INTRODUCTIONThe actual interest in probiotics is also determined by the intestinal side effects of antibiotics and increased resistance of intestinal bacteria.AIMWe studied the effects of different commercial preparations of probiotics on the intestinal ecosystem during ceftriaxone administration in children to correct microflora imbalance.METHODSFifty-one children (age 4-10 years) with respiratory tract infections were subdivided in eight groups and treated with ceftriaxone (1g/d) along with six different probiotic preparations (Lactobacillus, Bifidobacterium, Enterococcus, Saccharomyces) or lactulose for a week. The activity of betalactamases and other enzymes, flora composition, and ceftriaxone concentrations were determined in faeces before and after treatment.RESULTSCeftriaxone caused a E.coli count decrease and enterococci increase. The administration of all probiotics along with ceftriaxone maintained the inhibition of E.coli, while the increase in enterococci was partially normalised. The effects on the other bacterial components showed more or less appreciable differences according to probiotic administered. The mean count of microaerophilic lactobacilli increased slightly, while different species of lactobacilli and bifidobacteria were isolated more frequently. Reduction in number of species of clostridia (from 6 to 3 different species) after therapy was observed. No C.difficile was detected in all children. The increase in lactobacilli and anaerobic gram-positive fermentative species contributed to maintain a low faecal pH (slight decrease of pH from 6.9 to 6.6). Bowel movements/day were reduced in probiotic treated children. Faecal beta-lactamase activity increased during antimicrobial therapy. In the probiotic treated groups the incidence was lower (25% - 30%). This is an unespected effect of bacterial strains selected for probiotic use.CONCLUSIONSProbiotics administered along with ceftriaxone at the start of antimicrobial therapy contribute to ameliorate the intestinal dysbiosis. Probiotics administration could afford protection against beta-lactamases production or activity. Their potential for resistance reduction in these conditions should be confirmed by further studies.

CEFTRIAXONE THERAPY, INTESTINAL BETA-LACTAMASES AND INTERACTION WITH PROBIOTICS IN CHILDREN

BENINI, Anna;BERTAZZONI MINELLI, Elisa
2012

Abstract

INTRODUCTIONThe actual interest in probiotics is also determined by the intestinal side effects of antibiotics and increased resistance of intestinal bacteria.AIMWe studied the effects of different commercial preparations of probiotics on the intestinal ecosystem during ceftriaxone administration in children to correct microflora imbalance.METHODSFifty-one children (age 4-10 years) with respiratory tract infections were subdivided in eight groups and treated with ceftriaxone (1g/d) along with six different probiotic preparations (Lactobacillus, Bifidobacterium, Enterococcus, Saccharomyces) or lactulose for a week. The activity of betalactamases and other enzymes, flora composition, and ceftriaxone concentrations were determined in faeces before and after treatment.RESULTSCeftriaxone caused a E.coli count decrease and enterococci increase. The administration of all probiotics along with ceftriaxone maintained the inhibition of E.coli, while the increase in enterococci was partially normalised. The effects on the other bacterial components showed more or less appreciable differences according to probiotic administered. The mean count of microaerophilic lactobacilli increased slightly, while different species of lactobacilli and bifidobacteria were isolated more frequently. Reduction in number of species of clostridia (from 6 to 3 different species) after therapy was observed. No C.difficile was detected in all children. The increase in lactobacilli and anaerobic gram-positive fermentative species contributed to maintain a low faecal pH (slight decrease of pH from 6.9 to 6.6). Bowel movements/day were reduced in probiotic treated children. Faecal beta-lactamase activity increased during antimicrobial therapy. In the probiotic treated groups the incidence was lower (25% - 30%). This is an unespected effect of bacterial strains selected for probiotic use.CONCLUSIONSProbiotics administered along with ceftriaxone at the start of antimicrobial therapy contribute to ameliorate the intestinal dysbiosis. Probiotics administration could afford protection against beta-lactamases production or activity. Their potential for resistance reduction in these conditions should be confirmed by further studies.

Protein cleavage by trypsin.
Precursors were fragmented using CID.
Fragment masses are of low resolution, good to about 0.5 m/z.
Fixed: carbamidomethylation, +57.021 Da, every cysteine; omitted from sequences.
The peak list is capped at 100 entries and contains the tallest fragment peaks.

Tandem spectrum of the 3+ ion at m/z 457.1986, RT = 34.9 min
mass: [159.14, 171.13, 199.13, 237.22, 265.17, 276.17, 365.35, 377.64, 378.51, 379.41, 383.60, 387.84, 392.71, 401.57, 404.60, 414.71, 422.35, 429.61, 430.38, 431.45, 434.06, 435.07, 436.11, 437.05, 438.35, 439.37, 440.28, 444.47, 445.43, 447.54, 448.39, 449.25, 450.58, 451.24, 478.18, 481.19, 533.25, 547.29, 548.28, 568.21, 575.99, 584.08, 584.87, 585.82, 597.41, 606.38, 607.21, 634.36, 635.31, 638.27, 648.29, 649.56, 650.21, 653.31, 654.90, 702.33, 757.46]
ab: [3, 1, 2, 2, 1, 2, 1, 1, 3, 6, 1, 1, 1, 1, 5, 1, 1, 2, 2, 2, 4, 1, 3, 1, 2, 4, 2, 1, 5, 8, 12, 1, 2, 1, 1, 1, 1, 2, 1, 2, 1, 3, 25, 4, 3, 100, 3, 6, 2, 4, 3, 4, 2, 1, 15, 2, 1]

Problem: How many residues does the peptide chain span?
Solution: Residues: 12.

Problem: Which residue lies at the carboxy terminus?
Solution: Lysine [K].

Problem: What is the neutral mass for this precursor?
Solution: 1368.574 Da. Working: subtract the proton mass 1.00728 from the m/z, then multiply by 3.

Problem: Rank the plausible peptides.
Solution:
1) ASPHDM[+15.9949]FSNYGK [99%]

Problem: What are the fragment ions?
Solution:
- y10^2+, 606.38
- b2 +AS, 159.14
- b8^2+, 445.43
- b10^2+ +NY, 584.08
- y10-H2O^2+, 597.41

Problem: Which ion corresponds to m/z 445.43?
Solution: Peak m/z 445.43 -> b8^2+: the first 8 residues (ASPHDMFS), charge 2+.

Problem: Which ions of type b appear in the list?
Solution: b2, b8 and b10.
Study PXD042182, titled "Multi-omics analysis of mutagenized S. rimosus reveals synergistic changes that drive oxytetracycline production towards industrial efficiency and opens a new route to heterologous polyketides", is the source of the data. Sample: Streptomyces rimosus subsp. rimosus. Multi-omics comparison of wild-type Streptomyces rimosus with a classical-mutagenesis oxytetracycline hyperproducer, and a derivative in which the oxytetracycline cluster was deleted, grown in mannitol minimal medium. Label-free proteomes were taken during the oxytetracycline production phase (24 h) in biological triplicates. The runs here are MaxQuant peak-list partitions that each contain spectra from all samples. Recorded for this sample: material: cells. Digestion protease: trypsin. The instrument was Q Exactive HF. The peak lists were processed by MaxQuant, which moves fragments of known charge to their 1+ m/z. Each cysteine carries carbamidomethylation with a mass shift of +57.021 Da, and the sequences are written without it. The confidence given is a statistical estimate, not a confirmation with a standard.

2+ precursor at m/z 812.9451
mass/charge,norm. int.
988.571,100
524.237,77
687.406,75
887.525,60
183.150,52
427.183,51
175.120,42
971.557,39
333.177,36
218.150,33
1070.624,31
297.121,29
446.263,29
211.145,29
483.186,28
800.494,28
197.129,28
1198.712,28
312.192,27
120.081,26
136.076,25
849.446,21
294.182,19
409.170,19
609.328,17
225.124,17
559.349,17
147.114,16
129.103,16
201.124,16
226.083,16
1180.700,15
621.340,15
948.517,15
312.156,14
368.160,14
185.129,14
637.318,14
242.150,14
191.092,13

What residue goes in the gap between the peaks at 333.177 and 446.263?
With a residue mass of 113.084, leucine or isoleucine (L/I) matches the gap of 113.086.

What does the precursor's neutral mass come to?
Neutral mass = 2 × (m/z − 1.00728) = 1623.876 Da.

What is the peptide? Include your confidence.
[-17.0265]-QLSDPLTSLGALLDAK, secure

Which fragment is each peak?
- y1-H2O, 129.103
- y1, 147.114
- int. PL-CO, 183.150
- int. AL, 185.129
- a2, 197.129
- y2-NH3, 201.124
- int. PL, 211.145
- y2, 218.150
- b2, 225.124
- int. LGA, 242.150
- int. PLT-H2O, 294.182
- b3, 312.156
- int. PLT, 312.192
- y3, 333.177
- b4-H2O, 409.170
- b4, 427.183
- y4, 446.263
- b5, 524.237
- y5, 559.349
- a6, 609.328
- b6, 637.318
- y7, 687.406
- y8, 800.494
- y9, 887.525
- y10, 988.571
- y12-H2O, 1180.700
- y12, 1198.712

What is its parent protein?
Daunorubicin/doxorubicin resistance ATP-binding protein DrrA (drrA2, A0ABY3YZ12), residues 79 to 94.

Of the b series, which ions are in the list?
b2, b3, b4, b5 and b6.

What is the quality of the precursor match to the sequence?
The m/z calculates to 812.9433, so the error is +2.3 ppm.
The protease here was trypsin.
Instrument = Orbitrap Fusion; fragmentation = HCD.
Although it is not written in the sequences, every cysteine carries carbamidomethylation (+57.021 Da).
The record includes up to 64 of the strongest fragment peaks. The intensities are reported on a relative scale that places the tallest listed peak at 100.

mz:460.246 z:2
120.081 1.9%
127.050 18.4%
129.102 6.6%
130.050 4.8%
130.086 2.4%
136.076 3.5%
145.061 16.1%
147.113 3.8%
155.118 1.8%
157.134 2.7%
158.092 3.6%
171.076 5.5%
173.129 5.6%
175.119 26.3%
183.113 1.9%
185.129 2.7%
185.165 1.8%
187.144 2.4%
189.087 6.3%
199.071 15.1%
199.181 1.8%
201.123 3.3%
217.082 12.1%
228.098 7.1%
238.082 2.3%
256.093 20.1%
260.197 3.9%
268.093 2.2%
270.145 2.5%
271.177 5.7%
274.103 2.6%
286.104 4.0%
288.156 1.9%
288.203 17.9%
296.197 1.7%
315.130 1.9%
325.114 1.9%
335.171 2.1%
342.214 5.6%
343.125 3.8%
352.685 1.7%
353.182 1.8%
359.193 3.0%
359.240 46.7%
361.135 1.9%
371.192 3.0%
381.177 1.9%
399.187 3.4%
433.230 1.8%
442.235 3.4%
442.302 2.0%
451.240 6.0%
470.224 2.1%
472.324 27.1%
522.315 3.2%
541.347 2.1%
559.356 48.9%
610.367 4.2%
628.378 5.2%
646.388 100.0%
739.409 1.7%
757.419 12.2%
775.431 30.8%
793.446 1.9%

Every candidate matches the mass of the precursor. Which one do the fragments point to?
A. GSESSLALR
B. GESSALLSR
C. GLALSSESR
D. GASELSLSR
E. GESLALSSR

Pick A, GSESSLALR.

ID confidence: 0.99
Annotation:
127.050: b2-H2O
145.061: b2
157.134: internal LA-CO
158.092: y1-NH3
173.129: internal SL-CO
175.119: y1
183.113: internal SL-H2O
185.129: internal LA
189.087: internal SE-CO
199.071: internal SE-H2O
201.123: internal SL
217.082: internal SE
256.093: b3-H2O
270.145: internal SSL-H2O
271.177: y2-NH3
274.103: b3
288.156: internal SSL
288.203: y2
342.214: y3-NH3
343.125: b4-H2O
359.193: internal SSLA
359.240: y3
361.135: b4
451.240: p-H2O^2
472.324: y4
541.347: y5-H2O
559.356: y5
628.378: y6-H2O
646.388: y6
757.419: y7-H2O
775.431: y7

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Utilizza questo identificativo per citare o creare un link a questo documento: http://hdl.handle.net/11562/475958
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